March 19, 2015 § 5 Comments
We’ve gotten our first tastes of spring: warm breezes, lighter evenings, and the sightings of crocuses poking up through the melting snow. My children could not be more different in their reactions to this seasonal transition. My eldest, never one to charge ahead into change—preferring the deep emotional connections he has worked so hard to foster in the here and now—wants to hold on tight to winter with both fists. “But I’m not ready to say goodbye to snow days,” JP bemoans each morning on his way out the door.
My four-year-old Emily, on the other hand, has never been one to look back, content to reside in a perpetual state of forward motion (ideally, one involving skipping and singing). The promise of spring is, to her, one of being unencumbered (“Mommy, WHEN can I stop wearing these heavy things?” she began saying back in November).
This push-and-pull dance between two different souls perched on the cusp of spring is so perfectly captured in Daniel Kirk’s newest picture book, The Thing About Spring (Ages 3-6), that it’s as if the book was written for our family. The coincidence would feel positively uncanny, if I hadn’t brought up our family’s scenario to a group of moms outside the kids’ school the other day and been told, that’s what it’s like in our house, too! It would seem that we are not alone; and Kirk has jumped squarely on this insight. « Read the rest of this entry »
February 26, 2015 § 2 Comments
News flash: right now, under your very own backyard or front porch, there could be as many as 20,000 garter snakes huddled together, using the body warmth of one another to wait out these cold winter months. SAY WHAT? If you think I’m exaggerating, I’m not. And now you, too, can be reminded of said news flash by your seven year old every morning as you leave the house. All thanks to one of twelve poems in Winter Bees & Other Poems of the Cold (Ages 6-12), the latest lyrical and visual masterpiece by poet Joyce Sidman and printmaker Rick Allen.
Thankfully, Winter Bees IS a masterpiece, so you won’t mind reading about snakes, which may or may not be lurking in “hibernaculums” beneath the ground on which you tread (if you remember, our snake obsession started here). Thankfully, too, most of the poems in Winter Bees are more beautiful than creepy, inspiring awe for animals like tundra swans, moose, beavers, moles, and chickadees, as well as frosty events, like ice crystal formation. « Read the rest of this entry »
October 23, 2014 § 5 Comments
The other evening, after cleaning up from dinner, I walked into the living room to find JP sticking his nose out the mail slot of our front door. “Mommy, I can smell winter coming! I forgot how delicious it smells! I thought I wanted summer to stay, but now I want winter to come!”
Perhaps because of my children’s innate excitement around seasonal transformations, or perhaps because of wanting to sway my own ambivalence about the onset of winter towards something more positive—either way, I have always had a special place in my heart for stories about fall (remember Fletcher and the Falling Leaves?). This year, I have discovered my most favorite presentation to date. It’s not a story. There are no frantic animals preparing for hibernation (see Bear Has a Story to Tell), or children frolicking in pumpkin patches (although you should still read Otis and the Scarecrow). Rather, there is a simple phrase on each page, accompanied by a stunning picture, and the meaning lies in the intersection between the two.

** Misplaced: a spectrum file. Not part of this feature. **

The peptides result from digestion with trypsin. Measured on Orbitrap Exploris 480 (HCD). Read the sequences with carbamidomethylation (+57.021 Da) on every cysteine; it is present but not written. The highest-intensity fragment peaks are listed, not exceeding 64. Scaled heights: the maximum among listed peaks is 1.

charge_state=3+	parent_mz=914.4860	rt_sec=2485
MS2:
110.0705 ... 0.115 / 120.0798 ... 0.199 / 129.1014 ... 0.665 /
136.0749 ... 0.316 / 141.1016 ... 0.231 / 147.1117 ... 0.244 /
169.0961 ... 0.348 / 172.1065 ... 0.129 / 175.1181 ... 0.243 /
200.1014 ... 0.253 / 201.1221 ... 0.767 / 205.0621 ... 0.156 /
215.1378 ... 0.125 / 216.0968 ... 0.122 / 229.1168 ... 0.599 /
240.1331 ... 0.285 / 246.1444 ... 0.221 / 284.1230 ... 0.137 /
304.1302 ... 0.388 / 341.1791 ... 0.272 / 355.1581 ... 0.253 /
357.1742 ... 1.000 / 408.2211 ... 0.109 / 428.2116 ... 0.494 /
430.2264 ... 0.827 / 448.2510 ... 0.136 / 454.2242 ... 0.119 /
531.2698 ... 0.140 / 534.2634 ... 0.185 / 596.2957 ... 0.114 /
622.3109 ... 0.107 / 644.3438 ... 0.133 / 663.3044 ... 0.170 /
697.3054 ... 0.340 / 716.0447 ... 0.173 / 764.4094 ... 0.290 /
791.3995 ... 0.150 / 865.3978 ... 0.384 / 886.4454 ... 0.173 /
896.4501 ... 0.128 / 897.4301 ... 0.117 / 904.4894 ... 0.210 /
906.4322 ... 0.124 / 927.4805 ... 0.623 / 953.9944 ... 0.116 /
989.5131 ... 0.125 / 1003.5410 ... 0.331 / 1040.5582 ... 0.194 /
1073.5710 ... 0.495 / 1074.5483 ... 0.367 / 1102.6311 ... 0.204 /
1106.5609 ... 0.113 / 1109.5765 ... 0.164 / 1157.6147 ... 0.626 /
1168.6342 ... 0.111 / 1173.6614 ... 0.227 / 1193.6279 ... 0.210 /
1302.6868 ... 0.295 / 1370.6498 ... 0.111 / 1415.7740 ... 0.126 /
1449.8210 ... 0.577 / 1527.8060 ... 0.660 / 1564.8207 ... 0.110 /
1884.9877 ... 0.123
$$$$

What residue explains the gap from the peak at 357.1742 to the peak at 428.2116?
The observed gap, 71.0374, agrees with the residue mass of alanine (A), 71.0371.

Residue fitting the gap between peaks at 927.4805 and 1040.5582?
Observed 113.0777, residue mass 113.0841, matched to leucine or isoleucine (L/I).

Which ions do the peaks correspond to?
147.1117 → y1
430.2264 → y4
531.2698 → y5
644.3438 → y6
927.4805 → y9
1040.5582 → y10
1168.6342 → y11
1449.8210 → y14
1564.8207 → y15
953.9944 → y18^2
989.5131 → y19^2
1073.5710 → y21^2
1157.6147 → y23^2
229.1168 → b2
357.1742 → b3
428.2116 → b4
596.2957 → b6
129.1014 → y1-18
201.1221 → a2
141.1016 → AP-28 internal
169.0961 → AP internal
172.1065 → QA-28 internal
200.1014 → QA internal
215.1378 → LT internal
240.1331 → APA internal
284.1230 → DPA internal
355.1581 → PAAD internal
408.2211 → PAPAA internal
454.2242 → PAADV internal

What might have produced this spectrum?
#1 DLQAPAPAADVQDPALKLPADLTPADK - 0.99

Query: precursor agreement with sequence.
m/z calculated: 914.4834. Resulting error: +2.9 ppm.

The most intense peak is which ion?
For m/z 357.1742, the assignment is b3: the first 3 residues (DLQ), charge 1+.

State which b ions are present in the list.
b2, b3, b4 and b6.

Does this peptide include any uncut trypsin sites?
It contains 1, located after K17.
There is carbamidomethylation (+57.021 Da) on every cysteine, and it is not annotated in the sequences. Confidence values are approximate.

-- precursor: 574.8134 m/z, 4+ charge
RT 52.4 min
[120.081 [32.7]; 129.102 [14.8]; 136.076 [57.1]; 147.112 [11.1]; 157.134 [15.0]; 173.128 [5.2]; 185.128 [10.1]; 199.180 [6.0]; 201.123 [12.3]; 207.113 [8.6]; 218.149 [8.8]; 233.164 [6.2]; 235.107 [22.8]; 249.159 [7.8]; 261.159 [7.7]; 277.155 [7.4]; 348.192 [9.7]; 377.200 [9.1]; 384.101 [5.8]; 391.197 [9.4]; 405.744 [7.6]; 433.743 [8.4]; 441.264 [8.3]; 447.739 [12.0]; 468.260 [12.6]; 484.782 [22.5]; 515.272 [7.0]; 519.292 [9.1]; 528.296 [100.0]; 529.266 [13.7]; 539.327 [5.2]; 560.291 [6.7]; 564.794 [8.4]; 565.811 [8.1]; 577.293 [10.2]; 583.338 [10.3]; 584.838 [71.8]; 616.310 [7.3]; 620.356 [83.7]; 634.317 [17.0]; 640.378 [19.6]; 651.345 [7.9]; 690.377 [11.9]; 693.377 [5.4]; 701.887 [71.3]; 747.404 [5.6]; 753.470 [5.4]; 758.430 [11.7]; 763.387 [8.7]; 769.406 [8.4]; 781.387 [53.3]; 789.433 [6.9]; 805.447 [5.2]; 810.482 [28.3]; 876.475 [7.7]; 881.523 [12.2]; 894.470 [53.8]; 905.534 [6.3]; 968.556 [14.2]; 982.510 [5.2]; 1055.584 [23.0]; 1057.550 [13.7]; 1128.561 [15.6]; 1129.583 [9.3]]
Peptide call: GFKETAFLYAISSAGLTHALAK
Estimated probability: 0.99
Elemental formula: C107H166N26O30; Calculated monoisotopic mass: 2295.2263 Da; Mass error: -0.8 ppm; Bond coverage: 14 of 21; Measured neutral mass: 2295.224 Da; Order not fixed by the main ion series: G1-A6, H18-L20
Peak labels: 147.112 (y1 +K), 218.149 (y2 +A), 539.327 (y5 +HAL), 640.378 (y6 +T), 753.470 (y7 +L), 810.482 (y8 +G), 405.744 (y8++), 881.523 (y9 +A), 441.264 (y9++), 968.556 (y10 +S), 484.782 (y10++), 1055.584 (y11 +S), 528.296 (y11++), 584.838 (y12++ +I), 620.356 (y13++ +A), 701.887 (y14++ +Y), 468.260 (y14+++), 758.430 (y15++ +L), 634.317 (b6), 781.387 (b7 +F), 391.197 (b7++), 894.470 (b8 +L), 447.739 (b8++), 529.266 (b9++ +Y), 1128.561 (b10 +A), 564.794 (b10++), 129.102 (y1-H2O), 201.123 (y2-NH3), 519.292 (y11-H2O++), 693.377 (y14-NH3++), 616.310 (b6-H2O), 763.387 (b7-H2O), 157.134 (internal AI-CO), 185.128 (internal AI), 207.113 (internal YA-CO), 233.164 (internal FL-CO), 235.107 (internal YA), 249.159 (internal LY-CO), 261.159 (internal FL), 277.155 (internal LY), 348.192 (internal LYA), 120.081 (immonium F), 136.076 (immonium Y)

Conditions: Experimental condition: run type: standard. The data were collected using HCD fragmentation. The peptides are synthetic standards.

Fall Leaves (Ages 4-8), by Loretta Holland, with illustrations by Elly MacKay, is one of those picture books that can be enjoyed on multiple levels. At its simplest, it reads as a kind of lyrical, free verse poem, with one line per page. But each phrase is also a kind of headline, with a smaller-print paragraph below, containing detailed and carefully chosen information about a unique aspect of fall, like the migration of birds, the hibernation of perennials, or the heavy downpours (am I the only one who is consistently blind-sided by these rainy days, assuming every morning is going to bring a bright cloudless sky against which to pick apples and pumpkins?). « Read the rest of this entry »
November 20, 2012 § 1 Comment
My five year old loves to tell stories. Most of the time, his stories are a blend of autobiographical truth and nonsensical make-believe, and most of the time they are his way of working through whatever he’s trying to make sense of in the world (“There was this hurricane, and the winds were swirling around outside like a tornado, and then the roofs of the houses blasted off to Outerspace, and then…). As a parent, I know that I’m supposed to dedicate my ears to him when he’s narrating life’s inexplicable phenomena, but golly if his stories don’t always seem to come at a time when I’m desperately trying to corral him into putting on his coat or swallowing a few bites of food (the fork goes up, then stops, millimeters from the mouth, then comes down again: “Mommy, you know what?”). But I get it. I do. We all want to narrate our lives, and we all want an appreciative audience.
That’s why I’m not surprised that JP’s sister, now a full-fledged two year old, has decided that she too has verbal musings of her own to share. Suddenly, our family dinners are filled with Emily’s terrorizing screams—“I talking here!”—followed by JP’s despairing moans, “Emil-ee, I haven’t finished my story yet!”
Alas, tonight seemed like a good time to introduce my clan to the latest treasure from Philip and Erin Stead, the husband and wife duo that wrote and illustrated two of my all-time favorites, A Sick Day for Amos McGee and And Then It’s Spring. Their newest gem, Bear Has a Story to Tell (Ages 2-6), has all of the subtle charm, all of the understated quietness, of their earlier works, and this makes it perfectly suited for the subject at hand: hibernation.